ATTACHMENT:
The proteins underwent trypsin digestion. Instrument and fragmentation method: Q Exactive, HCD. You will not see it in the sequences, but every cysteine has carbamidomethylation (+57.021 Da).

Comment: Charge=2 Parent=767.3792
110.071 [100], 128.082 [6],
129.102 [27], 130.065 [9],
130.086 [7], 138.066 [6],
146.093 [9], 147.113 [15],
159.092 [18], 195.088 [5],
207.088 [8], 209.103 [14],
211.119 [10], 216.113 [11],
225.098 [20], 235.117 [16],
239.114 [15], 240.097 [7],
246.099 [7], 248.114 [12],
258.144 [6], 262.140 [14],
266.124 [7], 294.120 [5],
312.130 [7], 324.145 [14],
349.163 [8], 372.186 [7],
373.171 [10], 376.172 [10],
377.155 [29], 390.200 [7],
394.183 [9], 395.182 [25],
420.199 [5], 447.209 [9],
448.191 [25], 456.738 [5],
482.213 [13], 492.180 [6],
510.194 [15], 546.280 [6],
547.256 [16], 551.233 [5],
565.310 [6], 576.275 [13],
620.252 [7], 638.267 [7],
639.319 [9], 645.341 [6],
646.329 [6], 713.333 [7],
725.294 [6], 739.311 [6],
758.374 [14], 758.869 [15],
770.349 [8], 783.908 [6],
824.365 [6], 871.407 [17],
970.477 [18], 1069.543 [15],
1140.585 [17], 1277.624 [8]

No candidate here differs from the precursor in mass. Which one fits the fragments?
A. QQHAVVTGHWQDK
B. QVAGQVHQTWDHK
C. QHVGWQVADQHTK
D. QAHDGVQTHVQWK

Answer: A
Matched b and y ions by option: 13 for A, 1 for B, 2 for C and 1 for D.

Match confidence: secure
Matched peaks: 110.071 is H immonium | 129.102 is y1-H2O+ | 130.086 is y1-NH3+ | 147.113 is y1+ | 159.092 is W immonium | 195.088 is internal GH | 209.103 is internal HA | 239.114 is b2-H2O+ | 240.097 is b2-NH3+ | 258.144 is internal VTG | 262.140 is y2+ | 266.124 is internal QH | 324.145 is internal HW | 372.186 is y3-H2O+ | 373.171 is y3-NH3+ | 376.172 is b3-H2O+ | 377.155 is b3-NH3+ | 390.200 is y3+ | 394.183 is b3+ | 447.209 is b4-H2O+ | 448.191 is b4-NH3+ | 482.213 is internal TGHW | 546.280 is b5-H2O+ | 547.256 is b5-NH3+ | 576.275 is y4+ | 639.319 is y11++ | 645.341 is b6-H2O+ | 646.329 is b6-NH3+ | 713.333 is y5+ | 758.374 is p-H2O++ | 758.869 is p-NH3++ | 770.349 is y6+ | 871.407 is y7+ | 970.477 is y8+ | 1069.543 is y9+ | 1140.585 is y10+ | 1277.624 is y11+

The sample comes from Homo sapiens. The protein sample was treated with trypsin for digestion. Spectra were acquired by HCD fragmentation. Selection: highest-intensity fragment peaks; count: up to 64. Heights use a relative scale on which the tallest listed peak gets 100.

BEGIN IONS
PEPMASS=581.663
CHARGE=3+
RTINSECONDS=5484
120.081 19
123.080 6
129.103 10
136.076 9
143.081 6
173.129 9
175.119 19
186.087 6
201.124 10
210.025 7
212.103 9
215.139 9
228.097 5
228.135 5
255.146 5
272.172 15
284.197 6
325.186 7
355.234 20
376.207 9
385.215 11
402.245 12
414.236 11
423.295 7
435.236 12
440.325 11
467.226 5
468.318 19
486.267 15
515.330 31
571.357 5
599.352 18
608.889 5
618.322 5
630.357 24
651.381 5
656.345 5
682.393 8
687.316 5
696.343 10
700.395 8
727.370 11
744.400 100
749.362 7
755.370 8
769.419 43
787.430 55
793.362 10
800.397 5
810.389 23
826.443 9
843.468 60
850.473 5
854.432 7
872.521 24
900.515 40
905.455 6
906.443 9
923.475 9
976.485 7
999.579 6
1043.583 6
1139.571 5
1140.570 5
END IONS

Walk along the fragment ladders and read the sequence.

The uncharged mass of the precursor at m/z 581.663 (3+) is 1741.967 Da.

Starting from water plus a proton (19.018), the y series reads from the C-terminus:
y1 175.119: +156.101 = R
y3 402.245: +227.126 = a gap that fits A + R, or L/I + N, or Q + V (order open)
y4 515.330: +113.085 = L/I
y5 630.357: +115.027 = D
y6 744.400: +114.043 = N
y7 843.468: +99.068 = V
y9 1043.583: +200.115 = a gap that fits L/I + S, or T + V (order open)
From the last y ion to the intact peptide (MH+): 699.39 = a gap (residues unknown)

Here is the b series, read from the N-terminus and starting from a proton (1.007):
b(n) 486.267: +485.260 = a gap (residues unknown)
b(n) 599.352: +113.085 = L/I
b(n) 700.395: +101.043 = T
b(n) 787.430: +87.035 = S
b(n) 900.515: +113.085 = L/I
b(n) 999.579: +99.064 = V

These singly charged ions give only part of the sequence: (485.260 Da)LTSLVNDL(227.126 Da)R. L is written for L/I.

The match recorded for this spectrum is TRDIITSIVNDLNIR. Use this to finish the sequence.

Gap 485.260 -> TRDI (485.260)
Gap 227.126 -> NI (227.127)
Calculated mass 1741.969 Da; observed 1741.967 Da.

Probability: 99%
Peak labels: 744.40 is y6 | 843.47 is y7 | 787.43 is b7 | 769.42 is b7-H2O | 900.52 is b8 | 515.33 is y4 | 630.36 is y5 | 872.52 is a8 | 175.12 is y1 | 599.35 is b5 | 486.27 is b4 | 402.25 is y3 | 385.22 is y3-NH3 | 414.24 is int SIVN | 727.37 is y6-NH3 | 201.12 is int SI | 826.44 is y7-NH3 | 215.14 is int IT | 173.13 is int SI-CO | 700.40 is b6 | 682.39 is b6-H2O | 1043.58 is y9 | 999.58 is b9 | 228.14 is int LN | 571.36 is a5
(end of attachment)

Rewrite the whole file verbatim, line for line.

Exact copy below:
The proteins underwent trypsin digestion. Instrument and fragmentation method: Q Exactive, HCD. You will not see it in the sequences, but every cysteine has carbamidomethylation (+57.021 Da).

Comment: Charge=2 Parent=767.3792
110.071 [100], 128.082 [6],
129.102 [27], 130.065 [9],
130.086 [7], 138.066 [6],
146.093 [9], 147.113 [15],
159.092 [18], 195.088 [5],
207.088 [8], 209.103 [14],
211.119 [10], 216.113 [11],
225.098 [20], 235.117 [16],
239.114 [15], 240.097 [7],
246.099 [7], 248.114 [12],
258.144 [6], 262.140 [14],
266.124 [7], 294.120 [5],
312.130 [7], 324.145 [14],
349.163 [8], 372.186 [7],
373.171 [10], 376.172 [10],
377.155 [29], 390.200 [7],
394.183 [9], 395.182 [25],
420.199 [5], 447.209 [9],
448.191 [25], 456.738 [5],
482.213 [13], 492.180 [6],
510.194 [15], 546.280 [6],
547.256 [16], 551.233 [5],
565.310 [6], 576.275 [13],
620.252 [7], 638.267 [7],
639.319 [9], 645.341 [6],
646.329 [6], 713.333 [7],
725.294 [6], 739.311 [6],
758.374 [14], 758.869 [15],
770.349 [8], 783.908 [6],
824.365 [6], 871.407 [17],
970.477 [18], 1069.543 [15],
1140.585 [17], 1277.624 [8]

No candidate here differs from the precursor in mass. Which one fits the fragments?
A. QQHAVVTGHWQDK
B. QVAGQVHQTWDHK
C. QHVGWQVADQHTK
D. QAHDGVQTHVQWK

Answer: A
Matched b and y ions by option: 13 for A, 1 for B, 2 for C and 1 for D.

Match confidence: secure
Matched peaks: 110.071 is H immonium | 129.102 is y1-H2O+ | 130.086 is y1-NH3+ | 147.113 is y1+ | 159.092 is W immonium | 195.088 is internal GH | 209.103 is internal HA | 239.114 is b2-H2O+ | 240.097 is b2-NH3+ | 258.144 is internal VTG | 262.140 is y2+ | 266.124 is internal QH | 324.145 is internal HW | 372.186 is y3-H2O+ | 373.171 is y3-NH3+ | 376.172 is b3-H2O+ | 377.155 is b3-NH3+ | 390.200 is y3+ | 394.183 is b3+ | 447.209 is b4-H2O+ | 448.191 is b4-NH3+ | 482.213 is internal TGHW | 546.280 is b5-H2O+ | 547.256 is b5-NH3+ | 576.275 is y4+ | 639.319 is y11++ | 645.341 is b6-H2O+ | 646.329 is b6-NH3+ | 713.333 is y5+ | 758.374 is p-H2O++ | 758.869 is p-NH3++ | 770.349 is y6+ | 871.407 is y7+ | 970.477 is y8+ | 1069.543 is y9+ | 1140.585 is y10+ | 1277.624 is y11+

The sample comes from Homo sapiens. The protein sample was treated with trypsin for digestion. Spectra were acquired by HCD fragmentation. Selection: highest-intensity fragment peaks; count: up to 64. Heights use a relative scale on which the tallest listed peak gets 100.

BEGIN IONS
PEPMASS=581.663
CHARGE=3+
RTINSECONDS=5484
120.081 19
123.080 6
129.103 10
136.076 9
143.081 6
173.129 9
175.119 19
186.087 6
201.124 10
210.025 7
212.103 9
215.139 9
228.097 5
228.135 5
255.146 5
272.172 15
284.197 6
325.186 7
355.234 20
376.207 9
385.215 11
402.245 12
414.236 11
423.295 7
435.236 12
440.325 11
467.226 5
468.318 19
486.267 15
515.330 31
571.357 5
599.352 18
608.889 5
618.322 5
630.357 24
651.381 5
656.345 5
682.393 8
687.316 5
696.343 10
700.395 8
727.370 11
744.400 100
749.362 7
755.370 8
769.419 43
787.430 55
793.362 10
800.397 5
810.389 23
826.443 9
843.468 60
850.473 5
854.432 7
872.521 24
900.515 40
905.455 6
906.443 9
923.475 9
976.485 7
999.579 6
1043.583 6
1139.571 5
1140.570 5
END IONS

Walk along the fragment ladders and read the sequence.

The uncharged mass of the precursor at m/z 581.663 (3+) is 1741.967 Da.

Starting from water plus a proton (19.018), the y series reads from the C-terminus:
y1 175.119: +156.101 = R
y3 402.245: +227.126 = a gap that fits A + R, or L/I + N, or Q + V (order open)
y4 515.330: +113.085 = L/I
y5 630.357: +115.027 = D
y6 744.400: +114.043 = N
y7 843.468: +99.068 = V
y9 1043.583: +200.115 = a gap that fits L/I + S, or T + V (order open)
From the last y ion to the intact peptide (MH+): 699.39 = a gap (residues unknown)

Here is the b series, read from the N-terminus and starting from a proton (1.007):
b(n) 486.267: +485.260 = a gap (residues unknown)
b(n) 599.352: +113.085 = L/I
b(n) 700.395: +101.043 = T
b(n) 787.430: +87.035 = S
b(n) 900.515: +113.085 = L/I
b(n) 999.579: +99.064 = V

These singly charged ions give only part of the sequence: (485.260 Da)LTSLVNDL(227.126 Da)R. L is written for L/I.

The match recorded for this spectrum is TRDIITSIVNDLNIR. Use this to finish the sequence.

Gap 485.260 -> TRDI (485.260)
Gap 227.126 -> NI (227.127)
Calculated mass 1741.969 Da; observed 1741.967 Da.

Probability: 99%
Peak labels: 744.40 is y6 | 843.47 is y7 | 787.43 is b7 | 769.42 is b7-H2O | 900.52 is b8 | 515.33 is y4 | 630.36 is y5 | 872.52 is a8 | 175.12 is y1 | 599.35 is b5 | 486.27 is b4 | 402.25 is y3 | 385.22 is y3-NH3 | 414.24 is int SIVN | 727.37 is y6-NH3 | 201.12 is int SI | 826.44 is y7-NH3 | 215.14 is int IT | 173.13 is int SI-CO | 700.40 is b6 | 682.39 is b6-H2O | 1043.58 is y9 | 999.58 is b9 | 228.14 is int LN | 571.36 is a5